The 11th Plague? Why People Drink Sweet Wine on Passover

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Wines like Manischewitz aren't very good—but consumers love them anyway. The story of a uniquely American holiday tradition.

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"A seder without sweet Manischewitz," the comedian Jackie Mason once said, "would be like horseradish without tears, like a cantor without a voice, like a shul without a complaint, like a yenta without a big mouth, like Passover without Jews." To the uninitiated, Passover wine is an ethnic curiosity, or a culinary ordeal on a par with lutefisk. Those who grew up drinking it, though, find in Concord grape wine the taste of Jewish tradition. And that's ironic, because there may be no more thoroughly American beverage.

The central ritual of Passover is the seder, a recounting of the Exodus over four cups of wine. Jewish law stipulates that kosher wine be produced and handled only by Jews, a requirement that initially proved difficult to meet in North America. Early cultivars of native grape species were poorly adapted for viticulture, and imported grape vines succumbed to cold, mildew, and fungi. The few who could afford it imported wine from Europe. Others relied on a stipulation that, in exigencies, allowed other premium beverages to be substituted for wine. So Jews filled their seder cups with everything from hard cider to clear Jamaican rum.

Horace Greeley named the Concord the best grape for general cultivation in 1866, awarding it a $100 prize and declaring it "the grape for millions."

The most popular solution, though, was adapted from a common custom of the old country. Immigrants soaked raisins in water and boiled down the liquid, producing an ersatz wine. It was thicker and sweeter than wine from grapes. Most raisin wine was non-alcoholic, either because American Jews mistakenly conflated fermentation with leavening, which was proscribed on Passover, or because this left it exempt from excise taxes. Some made the wine at home, but production also migrated to small shops and basement wineries. By 1890, the six leading vendors in New York alone sold 40,000 gallons of this Passover wine.

Enter the Concord grape. It was developed by an eccentric Yankee named Ephraim Wales Bull, who was determined to breed a grape hardy enough to thrive in New England by planting the seeds of native vines. In 1849, after six years of labor, he plucked a bunch from an early-ripening vine, and declared success. The Concord grape went on sale in 1854, and rapidly spread throughout the country. Horace Greeley named it the best grape for general cultivation in 1866, awarding it a $100 prize and declaring it "the grape for millions." Bull was immensely proud of having developed the leading "native grape."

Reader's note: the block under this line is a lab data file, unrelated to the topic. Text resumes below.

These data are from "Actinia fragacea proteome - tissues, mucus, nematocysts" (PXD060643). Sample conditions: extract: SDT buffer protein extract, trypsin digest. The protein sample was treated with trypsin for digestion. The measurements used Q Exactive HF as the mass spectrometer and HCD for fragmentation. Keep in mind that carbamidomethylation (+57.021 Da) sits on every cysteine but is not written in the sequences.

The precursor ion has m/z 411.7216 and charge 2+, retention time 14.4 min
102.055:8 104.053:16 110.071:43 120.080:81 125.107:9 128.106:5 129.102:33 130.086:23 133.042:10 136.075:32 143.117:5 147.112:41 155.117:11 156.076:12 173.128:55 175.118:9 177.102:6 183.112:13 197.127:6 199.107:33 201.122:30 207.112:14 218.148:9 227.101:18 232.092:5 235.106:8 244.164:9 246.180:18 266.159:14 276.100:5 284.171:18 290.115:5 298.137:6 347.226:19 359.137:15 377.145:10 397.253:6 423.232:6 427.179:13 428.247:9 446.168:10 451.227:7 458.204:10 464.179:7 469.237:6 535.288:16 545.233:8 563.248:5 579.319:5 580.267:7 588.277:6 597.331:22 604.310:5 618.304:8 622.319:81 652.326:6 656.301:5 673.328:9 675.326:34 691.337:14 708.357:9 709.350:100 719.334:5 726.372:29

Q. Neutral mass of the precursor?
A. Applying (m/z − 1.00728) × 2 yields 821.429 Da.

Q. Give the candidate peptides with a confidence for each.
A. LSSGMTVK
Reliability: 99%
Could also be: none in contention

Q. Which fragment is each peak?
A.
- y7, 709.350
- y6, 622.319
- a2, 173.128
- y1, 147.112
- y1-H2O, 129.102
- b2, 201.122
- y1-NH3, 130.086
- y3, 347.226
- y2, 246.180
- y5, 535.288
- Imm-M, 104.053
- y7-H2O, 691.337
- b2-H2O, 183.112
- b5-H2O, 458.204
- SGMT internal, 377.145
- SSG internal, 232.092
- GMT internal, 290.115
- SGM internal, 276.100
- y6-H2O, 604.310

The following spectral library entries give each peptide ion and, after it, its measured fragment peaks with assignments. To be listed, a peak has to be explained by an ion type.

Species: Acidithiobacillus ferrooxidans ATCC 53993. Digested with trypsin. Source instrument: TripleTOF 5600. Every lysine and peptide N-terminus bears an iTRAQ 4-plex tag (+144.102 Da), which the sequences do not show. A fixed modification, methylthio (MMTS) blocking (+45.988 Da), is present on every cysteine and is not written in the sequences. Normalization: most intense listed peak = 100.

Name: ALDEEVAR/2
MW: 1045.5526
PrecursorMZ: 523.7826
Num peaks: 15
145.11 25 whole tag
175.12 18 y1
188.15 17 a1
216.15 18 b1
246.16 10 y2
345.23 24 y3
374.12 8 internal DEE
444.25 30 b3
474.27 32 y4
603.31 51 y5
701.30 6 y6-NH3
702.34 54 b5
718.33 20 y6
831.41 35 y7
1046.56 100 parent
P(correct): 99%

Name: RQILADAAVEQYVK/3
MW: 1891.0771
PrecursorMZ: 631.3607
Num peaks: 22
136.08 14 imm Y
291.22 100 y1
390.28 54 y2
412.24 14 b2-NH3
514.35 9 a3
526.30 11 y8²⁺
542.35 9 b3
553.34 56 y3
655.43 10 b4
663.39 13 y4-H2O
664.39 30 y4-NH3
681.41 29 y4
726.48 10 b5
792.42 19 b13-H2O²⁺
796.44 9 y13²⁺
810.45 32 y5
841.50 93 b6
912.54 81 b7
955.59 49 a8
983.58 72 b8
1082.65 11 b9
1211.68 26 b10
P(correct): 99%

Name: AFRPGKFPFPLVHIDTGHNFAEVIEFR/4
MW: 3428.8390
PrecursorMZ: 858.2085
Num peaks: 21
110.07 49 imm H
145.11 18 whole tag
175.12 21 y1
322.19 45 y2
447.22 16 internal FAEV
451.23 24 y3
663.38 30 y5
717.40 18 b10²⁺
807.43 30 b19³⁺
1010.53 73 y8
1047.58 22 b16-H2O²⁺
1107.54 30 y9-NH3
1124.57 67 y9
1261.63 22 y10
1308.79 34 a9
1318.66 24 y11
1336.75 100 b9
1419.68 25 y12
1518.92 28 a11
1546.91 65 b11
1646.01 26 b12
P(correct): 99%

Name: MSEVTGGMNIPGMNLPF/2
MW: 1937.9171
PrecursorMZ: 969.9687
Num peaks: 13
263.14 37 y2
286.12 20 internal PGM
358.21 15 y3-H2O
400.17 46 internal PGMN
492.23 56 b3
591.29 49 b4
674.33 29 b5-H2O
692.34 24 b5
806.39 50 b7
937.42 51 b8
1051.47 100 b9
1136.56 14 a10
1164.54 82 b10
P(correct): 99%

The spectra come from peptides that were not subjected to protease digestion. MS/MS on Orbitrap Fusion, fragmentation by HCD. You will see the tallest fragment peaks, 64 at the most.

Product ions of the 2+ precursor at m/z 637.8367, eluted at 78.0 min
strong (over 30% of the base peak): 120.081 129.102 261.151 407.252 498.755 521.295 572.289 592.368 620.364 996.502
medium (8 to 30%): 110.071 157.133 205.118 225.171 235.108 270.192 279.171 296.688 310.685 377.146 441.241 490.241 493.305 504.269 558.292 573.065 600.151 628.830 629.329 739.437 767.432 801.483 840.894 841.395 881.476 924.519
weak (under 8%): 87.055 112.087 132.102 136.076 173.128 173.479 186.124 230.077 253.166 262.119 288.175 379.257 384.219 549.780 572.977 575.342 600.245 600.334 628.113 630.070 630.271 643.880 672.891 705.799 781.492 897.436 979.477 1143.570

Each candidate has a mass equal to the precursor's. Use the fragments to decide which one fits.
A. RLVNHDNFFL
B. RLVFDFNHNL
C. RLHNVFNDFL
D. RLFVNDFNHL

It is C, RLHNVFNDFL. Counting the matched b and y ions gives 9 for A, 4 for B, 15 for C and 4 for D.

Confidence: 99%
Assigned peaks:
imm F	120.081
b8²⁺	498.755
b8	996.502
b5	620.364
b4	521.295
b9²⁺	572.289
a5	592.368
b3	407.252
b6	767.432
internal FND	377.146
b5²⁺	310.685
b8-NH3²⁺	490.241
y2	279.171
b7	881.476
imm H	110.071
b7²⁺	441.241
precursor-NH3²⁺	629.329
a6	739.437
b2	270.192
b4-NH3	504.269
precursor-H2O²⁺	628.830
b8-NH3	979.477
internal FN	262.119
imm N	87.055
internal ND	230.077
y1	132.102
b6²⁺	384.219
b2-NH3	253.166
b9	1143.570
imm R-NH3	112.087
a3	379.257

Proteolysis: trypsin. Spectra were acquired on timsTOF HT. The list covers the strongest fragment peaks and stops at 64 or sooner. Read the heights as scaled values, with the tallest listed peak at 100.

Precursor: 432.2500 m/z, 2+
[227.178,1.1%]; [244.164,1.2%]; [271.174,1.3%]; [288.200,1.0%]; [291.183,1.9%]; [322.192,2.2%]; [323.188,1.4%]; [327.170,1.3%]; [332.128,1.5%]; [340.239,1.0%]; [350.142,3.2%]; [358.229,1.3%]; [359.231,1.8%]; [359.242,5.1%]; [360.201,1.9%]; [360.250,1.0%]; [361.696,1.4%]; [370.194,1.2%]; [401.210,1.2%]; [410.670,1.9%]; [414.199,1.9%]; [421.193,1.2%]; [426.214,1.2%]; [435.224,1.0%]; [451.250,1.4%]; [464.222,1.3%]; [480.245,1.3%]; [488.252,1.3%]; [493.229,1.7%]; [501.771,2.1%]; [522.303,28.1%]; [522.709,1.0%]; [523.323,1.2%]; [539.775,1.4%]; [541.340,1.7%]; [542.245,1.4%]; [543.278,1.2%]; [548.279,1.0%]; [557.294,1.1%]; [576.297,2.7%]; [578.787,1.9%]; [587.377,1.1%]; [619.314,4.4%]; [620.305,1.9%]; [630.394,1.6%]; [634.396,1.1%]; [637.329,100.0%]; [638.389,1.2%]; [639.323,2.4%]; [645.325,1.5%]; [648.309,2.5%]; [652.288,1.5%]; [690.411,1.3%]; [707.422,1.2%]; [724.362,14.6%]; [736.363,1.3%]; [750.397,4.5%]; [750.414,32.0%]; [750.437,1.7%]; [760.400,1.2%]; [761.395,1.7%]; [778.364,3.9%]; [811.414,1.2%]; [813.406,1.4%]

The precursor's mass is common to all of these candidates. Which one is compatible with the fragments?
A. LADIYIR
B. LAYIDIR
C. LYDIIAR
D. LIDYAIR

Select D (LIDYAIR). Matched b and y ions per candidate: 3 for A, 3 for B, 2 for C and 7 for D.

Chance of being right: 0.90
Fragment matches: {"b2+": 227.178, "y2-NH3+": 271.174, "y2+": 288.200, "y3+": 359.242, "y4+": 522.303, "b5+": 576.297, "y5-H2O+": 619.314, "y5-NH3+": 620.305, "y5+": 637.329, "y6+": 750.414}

In that, Bull was only partially correct. The Concord was "probably the result of at least two generations of mixed breeding," one scholar recently concluded. But if, as the hybrid offspring of immigrant and native stock, it failed to meet Bull's goal of national purity, it nevertheless perfectly embodies our more modern understanding of our national character.

The Concord helped create the category of table grape, and proved well-adapted to jellying. In New Jersey, a Methodist dentist named Thomas Welch decided to pasteurize its juice, to produce a non-alcoholic beverage for sacramental use. Churches friendly to the temperance movement soon embraced Dr. Welch's Grape Juice, which was also touted for its health benefits.  

Much to the dismay of its early backers, though, the Concord produced disappointing wines. In 1869, one reviewer observed that "some were of incredible nastiness, while others, made from perfectly ripe grapes with the addition of sugar, were comparatively palatable, although by no means of great merit." And that was the verdict of an enthusiast.

But to Jewish immigrants, the Concord grape promised an attractive alternative to Passover raisin wine. It was fairly cheap, abundant, and most important of all, local. Controversy raged over California wines arriving in eastern markets, with some influential rabbis questioning whether they could really be trusted. Concord grapes could be harvested, and turned into wine, under local rabbinical supervision. The wine also had another key advantage: shelf-life. "[W]hen I was a little girl," one former denizen of the Lower East Side recalled, "...my father used to buy a gallon and have it for a whole year."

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Yoni Appelbaum is a social and cultural historian of the United States. He is a doctoral candidate at Brandeis University, and a lecturer in history at Babson College. He previously contributed to TheAtlantic.com under the name Cynic.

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